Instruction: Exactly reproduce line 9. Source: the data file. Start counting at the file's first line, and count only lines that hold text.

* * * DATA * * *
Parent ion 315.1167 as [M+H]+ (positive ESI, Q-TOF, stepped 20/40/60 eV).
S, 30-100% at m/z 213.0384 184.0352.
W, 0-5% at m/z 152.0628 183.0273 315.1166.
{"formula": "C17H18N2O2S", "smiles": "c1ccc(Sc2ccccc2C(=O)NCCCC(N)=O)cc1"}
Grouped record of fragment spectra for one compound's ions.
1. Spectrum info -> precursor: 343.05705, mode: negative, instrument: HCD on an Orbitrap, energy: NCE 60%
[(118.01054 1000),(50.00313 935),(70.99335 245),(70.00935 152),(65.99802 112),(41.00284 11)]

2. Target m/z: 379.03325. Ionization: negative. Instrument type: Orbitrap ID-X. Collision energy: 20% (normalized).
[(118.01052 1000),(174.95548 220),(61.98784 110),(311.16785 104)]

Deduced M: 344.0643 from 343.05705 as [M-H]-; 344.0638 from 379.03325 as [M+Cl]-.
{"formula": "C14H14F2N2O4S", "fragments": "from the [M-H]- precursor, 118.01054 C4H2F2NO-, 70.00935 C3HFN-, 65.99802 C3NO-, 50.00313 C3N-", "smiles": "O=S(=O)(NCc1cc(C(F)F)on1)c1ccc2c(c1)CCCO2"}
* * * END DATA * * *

[(118.01052 1000),(174.95548 220),(61.98784 110),(311.16785 104)]